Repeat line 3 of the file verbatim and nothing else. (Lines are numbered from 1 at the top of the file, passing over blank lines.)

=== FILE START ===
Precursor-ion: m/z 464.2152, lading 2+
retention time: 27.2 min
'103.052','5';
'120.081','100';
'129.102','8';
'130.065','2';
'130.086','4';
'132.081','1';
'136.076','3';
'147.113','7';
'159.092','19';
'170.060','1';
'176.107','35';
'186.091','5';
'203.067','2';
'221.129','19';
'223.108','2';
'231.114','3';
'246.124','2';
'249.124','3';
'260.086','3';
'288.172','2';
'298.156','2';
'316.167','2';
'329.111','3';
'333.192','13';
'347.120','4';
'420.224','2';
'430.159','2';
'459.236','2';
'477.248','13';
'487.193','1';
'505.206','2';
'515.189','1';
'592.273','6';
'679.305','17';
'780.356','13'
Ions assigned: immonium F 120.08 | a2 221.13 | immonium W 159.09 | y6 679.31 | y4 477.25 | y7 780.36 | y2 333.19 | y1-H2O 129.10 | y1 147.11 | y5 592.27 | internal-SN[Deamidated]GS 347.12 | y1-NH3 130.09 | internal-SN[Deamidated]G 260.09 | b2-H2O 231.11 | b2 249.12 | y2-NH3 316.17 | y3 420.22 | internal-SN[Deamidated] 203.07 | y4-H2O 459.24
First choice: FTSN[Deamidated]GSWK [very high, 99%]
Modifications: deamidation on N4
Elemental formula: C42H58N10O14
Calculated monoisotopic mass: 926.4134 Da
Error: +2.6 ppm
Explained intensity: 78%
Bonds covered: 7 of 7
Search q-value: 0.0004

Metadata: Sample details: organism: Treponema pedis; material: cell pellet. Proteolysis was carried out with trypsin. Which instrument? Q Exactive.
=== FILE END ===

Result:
'103.052','5';